j.dreelinbeachproductions003_400The Outer Banks Wedding Expo was this past weekend, so this is probably a good time to talk about the business side of getting married on the Outer Banks. There is, of course, romance and love (hopefully) involved in getting married, but there is certainly money to be made as well.

Although specific numbers are hard to come by, a conservative estimate puts the number of weddings on the Outer Banks (Carova to Ocracoke) at a little over 3000. The amount of money the industry produces is huge. The average wedding costs somewhere around $29,000-30,000, and that figure does not include lodging.

It is in lodging that the greatest opportunity for homeowners lies.

Because the majority of Outer Banks weddings occur in the shoulder seasons (September/October and April/May are the most popular times), being a part of the local wedding scene offers homeowners tremendous opportunity for increased revenue outside of the summer season.

Unlike a wedding in a hometown, everyone who is coming to an Outer Banks wedding is coming from somewhere else, and they need some a to stay. At its simplest level, a homeowner may wish to make sure their home is available when a wedding party comes to town. George Bell, event coordinator for Resort Realty, notes that wedding parties like to be in close proximity to one another and knowing housing is available makes that job easier. “At Resort Realty, we’ve done a really good job of keeping everyone together when additional lodging is needed,” he says.

Homeowners may also wish to include their property in the Resort Realty event home listings. Although there are additional opportunities for income when a home is listed as an event home, there are expenses involved as well.

“When someone says they want to be an event home, I walk through the house,” George says. “I want to make sure the house can handle 50 or 60 people. We want to look at the septic system and make sure it’s adequate. At the very least, the home must be well maintained. The lawn neat, the walls painted. If we take a picture, it has to look its best.”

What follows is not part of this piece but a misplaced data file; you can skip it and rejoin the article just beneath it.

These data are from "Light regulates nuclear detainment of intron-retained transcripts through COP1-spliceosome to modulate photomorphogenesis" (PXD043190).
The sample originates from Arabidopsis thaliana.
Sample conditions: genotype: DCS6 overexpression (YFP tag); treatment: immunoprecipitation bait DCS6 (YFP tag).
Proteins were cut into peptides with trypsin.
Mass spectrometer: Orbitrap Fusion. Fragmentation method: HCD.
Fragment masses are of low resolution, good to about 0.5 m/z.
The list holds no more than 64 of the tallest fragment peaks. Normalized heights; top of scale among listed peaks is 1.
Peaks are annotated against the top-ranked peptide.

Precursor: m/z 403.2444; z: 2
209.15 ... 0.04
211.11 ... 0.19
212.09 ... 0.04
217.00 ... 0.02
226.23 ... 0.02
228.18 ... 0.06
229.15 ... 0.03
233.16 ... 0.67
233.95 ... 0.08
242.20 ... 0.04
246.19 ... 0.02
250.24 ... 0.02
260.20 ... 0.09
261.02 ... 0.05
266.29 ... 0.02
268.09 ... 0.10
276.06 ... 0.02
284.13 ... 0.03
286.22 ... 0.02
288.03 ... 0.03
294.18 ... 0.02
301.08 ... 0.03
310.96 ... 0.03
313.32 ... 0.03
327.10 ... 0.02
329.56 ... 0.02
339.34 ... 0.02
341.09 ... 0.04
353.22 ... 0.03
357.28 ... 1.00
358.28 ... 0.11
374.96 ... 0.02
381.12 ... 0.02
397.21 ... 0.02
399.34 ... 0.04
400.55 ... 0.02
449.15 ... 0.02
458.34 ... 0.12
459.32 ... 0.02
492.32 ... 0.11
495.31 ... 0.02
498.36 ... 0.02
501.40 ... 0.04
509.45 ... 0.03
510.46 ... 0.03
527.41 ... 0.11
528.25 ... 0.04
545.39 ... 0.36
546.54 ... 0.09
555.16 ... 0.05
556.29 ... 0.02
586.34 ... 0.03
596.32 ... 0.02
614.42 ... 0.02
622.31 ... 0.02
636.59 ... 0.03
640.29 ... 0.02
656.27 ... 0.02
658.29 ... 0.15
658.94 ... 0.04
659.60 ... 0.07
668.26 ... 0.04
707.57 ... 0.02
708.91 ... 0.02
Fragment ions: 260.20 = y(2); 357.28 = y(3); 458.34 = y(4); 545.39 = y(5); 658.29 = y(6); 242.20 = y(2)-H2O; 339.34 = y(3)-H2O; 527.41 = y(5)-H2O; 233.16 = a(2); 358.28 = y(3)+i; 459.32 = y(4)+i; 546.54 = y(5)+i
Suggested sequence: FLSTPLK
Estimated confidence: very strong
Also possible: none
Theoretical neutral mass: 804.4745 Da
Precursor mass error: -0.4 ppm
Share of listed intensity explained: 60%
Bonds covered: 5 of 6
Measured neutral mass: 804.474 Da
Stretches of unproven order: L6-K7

“It is important that the homeowners educate themselves,” George goes on to say. “It (an event home) comes with additional wear and tear. You might as well not even stock your house with wine glasses. They’ll either get broken or leave with the guests.”

There is an event fee that is charged–typically $1500-2500–but much of that fee may be consumed by maintenance costs, breakage and commissions. Nonetheless, homeowners generally realize some additional revenue from the event fees, according to George.

It should also be stressed that event homes are not solely for weddings. “Family reunions can be just as big. Sometimes bigger,” George points out.

There are two wedding organizations on the Outer Banks. The Outer Banks Wedding Association is by far the largest and has been around for some time. OBXbrides is a newer, much smaller organization. OBXbrides will hold a wedding show on March 24 at the Sanderling Inn and Resort in Duck.